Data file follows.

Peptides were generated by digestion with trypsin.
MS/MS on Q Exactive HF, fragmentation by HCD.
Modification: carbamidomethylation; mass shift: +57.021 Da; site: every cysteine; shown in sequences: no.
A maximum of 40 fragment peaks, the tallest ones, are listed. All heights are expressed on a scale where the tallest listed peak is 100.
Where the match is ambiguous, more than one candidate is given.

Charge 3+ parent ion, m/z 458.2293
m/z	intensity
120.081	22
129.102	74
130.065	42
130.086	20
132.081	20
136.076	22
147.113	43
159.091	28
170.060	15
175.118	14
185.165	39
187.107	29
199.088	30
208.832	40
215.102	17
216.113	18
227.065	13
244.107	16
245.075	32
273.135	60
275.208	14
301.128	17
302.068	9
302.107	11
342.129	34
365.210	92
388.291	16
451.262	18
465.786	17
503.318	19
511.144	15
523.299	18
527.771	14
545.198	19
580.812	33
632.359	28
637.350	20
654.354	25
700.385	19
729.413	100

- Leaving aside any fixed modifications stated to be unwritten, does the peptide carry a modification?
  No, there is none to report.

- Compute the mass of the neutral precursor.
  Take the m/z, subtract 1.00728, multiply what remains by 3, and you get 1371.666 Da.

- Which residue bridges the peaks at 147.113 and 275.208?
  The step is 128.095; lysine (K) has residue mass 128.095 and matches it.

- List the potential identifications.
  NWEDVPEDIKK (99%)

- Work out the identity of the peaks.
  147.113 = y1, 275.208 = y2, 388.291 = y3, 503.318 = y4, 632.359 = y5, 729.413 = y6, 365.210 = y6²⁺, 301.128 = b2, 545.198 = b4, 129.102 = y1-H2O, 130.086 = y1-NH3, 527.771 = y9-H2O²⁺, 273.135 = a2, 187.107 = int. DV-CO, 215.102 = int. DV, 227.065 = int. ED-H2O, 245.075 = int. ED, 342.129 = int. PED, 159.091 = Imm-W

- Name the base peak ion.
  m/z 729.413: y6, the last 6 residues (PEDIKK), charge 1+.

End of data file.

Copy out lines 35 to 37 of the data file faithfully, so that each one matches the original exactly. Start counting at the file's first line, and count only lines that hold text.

451.262	18
465.786	17
503.318	19